Fire season has arrived and homeowners in the wildland/urban interface (WUI) should be thinking about performing a Wildfire Hazard Assessment. "Hazard assessments are an important tool in fire prevention and aid in protecting homes and property," says State Fire Marshal Mike Matlick. Several aspects of the home and property are evaluated and points assigned to each hazard - the higher the hazard, the higher the number of points. The points are then tallied and the level of risk is determined by the score; hazard categories are low, moderate, high and extreme.
Interface homeowners have several factors to consider when mitigating the wildfire hazards to their home. The changes below are optimum to create a low-hazard Firewise home:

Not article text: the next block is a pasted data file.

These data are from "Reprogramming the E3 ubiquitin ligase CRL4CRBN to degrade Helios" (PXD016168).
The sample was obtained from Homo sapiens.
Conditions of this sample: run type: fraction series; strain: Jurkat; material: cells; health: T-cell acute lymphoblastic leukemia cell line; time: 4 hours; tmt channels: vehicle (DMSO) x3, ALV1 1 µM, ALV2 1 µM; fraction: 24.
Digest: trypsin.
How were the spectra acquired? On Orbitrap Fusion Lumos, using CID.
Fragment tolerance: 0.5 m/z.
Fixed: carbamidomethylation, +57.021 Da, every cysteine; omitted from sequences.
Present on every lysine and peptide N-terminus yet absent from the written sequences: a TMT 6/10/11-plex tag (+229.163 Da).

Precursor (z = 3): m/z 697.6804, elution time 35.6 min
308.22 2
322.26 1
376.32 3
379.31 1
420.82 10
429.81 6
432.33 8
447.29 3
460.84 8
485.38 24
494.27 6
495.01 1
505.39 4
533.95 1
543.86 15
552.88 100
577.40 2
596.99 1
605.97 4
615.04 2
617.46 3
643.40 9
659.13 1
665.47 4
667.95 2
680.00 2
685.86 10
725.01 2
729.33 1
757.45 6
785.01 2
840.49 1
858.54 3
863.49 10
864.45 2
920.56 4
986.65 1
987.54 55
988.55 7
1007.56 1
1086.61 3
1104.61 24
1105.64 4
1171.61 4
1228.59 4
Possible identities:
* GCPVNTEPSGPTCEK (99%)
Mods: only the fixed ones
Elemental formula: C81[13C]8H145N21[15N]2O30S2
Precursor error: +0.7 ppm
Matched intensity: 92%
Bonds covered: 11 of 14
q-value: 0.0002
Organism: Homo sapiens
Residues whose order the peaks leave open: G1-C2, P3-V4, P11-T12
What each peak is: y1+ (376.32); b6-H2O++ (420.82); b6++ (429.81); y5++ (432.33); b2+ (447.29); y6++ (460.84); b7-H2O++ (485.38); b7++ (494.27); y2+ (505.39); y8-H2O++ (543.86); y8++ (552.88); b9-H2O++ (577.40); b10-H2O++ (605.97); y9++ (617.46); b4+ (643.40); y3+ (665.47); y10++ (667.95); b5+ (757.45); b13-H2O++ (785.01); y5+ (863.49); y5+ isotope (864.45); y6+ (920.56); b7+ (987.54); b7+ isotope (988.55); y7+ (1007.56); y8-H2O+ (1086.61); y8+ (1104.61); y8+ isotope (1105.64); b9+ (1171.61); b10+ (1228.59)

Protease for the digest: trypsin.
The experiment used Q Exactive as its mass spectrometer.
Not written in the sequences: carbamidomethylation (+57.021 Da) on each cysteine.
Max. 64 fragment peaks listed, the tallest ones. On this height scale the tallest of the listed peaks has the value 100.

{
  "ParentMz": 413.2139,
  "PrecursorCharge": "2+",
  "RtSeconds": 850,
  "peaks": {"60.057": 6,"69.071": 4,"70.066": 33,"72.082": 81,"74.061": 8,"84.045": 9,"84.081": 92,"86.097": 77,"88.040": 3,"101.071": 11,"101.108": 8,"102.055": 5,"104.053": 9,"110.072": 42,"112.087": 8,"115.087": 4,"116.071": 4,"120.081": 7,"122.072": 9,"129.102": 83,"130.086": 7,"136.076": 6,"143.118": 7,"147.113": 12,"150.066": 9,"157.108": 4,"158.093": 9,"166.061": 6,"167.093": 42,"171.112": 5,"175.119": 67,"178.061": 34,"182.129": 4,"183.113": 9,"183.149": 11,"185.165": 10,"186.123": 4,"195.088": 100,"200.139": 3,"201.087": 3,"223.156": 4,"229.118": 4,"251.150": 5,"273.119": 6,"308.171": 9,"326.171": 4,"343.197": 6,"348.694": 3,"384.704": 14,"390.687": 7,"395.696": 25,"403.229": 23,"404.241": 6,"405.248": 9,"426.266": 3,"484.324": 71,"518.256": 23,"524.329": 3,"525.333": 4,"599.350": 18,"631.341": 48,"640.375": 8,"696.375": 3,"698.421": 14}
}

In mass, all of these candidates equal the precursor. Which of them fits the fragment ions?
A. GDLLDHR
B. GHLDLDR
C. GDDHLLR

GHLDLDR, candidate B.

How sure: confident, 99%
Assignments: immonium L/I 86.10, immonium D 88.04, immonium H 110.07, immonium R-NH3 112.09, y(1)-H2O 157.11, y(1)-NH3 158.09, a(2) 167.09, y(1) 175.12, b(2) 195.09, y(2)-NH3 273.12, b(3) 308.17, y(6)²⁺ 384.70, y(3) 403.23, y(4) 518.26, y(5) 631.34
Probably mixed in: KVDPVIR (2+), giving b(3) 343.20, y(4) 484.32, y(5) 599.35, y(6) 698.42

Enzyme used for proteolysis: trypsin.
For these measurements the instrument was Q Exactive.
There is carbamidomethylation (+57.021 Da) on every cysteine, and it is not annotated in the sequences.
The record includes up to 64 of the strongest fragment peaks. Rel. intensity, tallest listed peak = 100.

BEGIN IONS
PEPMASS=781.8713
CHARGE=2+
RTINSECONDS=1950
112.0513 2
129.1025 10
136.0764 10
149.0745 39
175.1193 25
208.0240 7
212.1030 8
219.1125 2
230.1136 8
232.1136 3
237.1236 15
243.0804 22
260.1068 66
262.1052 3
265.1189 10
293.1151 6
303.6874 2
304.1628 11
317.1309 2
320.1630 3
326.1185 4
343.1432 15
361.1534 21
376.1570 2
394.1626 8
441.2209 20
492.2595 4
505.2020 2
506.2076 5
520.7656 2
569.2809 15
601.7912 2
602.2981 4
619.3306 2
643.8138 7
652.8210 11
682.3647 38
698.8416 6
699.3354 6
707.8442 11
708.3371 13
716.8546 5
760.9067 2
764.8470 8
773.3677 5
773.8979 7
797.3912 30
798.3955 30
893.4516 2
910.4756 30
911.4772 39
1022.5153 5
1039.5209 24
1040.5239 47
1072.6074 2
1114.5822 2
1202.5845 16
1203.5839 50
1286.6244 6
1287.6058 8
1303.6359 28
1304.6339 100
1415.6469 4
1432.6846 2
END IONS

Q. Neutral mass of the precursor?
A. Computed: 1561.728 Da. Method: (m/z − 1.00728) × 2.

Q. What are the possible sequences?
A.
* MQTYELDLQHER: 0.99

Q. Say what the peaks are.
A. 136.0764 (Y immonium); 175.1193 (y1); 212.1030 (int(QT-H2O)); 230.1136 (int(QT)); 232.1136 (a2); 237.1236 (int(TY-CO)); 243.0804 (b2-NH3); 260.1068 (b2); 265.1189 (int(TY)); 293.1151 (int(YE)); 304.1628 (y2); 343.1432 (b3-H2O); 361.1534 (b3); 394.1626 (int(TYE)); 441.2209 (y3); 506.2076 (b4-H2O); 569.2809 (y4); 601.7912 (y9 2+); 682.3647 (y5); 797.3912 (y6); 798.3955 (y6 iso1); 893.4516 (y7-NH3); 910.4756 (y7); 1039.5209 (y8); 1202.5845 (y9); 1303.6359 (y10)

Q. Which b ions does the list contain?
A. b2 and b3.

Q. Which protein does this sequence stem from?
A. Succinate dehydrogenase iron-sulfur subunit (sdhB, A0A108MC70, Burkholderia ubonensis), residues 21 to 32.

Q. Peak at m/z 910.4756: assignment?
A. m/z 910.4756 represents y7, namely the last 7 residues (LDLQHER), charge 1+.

- Roofing Material - Made of fire-resistant material such as metal, tile or composition.
- Roof Cleanliness - No accumulation of combustible debris.
- Building Exterior - Non-combustible siding such as stucco, brick, or metal.
- Eaves, Vents & Openings - Screened with corrosion-resistant, 3-millimetre wire mesh.
- Balcony, Deck or Porch - None or fire-resistant material with 12-millimetre sheathing.
- Window & Door Glazing - Tempered or multiple-pane windows.
- Vegetation Types - Fire-resistant vegetation that is green and well watered or drought-resistant.
- Defensible Space - At least 30 feet but preferably 100 feet surrounding home.
Means of Access:
- Ingress & Egress - Two or more roads in and out of your property.
- Road Width & Accessibility - Driveway is at least 20 feet wide with 15 feet of overhead clearance for emergency vehicles.
- Street Signs - Visible and made of non-combustible material; address numbers are clearly marked with 4" reflective letters.
For more information on Wildfire Hazard Assessments, please contact your local fire department or visit the Firewise website at www.firewise.org.